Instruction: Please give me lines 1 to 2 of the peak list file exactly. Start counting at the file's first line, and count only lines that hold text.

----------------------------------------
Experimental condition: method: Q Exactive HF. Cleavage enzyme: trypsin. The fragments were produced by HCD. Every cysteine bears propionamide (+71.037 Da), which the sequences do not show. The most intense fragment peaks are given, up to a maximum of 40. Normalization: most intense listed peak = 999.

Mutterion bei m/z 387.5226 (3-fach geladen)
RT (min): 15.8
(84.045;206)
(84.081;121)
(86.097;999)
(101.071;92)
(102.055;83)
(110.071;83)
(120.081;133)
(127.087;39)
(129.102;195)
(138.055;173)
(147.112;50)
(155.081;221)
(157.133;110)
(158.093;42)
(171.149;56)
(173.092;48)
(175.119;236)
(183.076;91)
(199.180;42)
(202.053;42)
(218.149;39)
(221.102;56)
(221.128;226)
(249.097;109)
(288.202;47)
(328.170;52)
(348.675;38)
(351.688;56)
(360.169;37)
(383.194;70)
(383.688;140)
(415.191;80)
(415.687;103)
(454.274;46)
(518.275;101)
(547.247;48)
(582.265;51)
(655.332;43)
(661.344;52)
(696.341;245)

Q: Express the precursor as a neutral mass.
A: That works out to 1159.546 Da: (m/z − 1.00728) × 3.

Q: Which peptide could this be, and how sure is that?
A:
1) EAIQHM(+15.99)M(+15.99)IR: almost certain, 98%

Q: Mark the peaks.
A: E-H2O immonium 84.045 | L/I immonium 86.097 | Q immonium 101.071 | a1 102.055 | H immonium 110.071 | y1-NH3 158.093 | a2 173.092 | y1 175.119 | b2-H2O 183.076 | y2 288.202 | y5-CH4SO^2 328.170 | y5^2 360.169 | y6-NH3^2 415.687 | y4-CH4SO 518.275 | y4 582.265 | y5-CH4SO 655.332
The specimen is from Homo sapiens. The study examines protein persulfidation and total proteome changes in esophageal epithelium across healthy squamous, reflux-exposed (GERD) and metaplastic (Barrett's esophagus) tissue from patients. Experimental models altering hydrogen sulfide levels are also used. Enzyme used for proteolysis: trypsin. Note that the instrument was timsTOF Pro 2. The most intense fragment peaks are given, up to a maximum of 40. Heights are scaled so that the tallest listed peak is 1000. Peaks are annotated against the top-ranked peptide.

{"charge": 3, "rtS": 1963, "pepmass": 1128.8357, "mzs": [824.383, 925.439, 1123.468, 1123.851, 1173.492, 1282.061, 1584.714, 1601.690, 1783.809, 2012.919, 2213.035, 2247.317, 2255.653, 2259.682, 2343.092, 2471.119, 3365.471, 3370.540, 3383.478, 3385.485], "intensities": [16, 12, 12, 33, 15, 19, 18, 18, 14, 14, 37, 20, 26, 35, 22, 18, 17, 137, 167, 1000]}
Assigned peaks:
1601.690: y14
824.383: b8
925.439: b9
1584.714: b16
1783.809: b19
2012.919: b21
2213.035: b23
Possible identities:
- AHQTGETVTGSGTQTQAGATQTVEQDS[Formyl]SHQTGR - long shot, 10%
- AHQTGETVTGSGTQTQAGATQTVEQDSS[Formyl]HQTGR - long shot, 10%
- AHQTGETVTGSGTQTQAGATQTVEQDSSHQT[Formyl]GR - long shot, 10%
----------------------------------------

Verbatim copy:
Experimental condition: method: Q Exactive HF. Cleavage enzyme: trypsin. The fragments were produced by HCD. Every cysteine bears propionamide (+71.037 Da), which the sequences do not show. The most intense fragment peaks are given, up to a maximum of 40. Normalization: most intense listed peak = 999.

Mutterion bei m/z 387.5226 (3-fach geladen)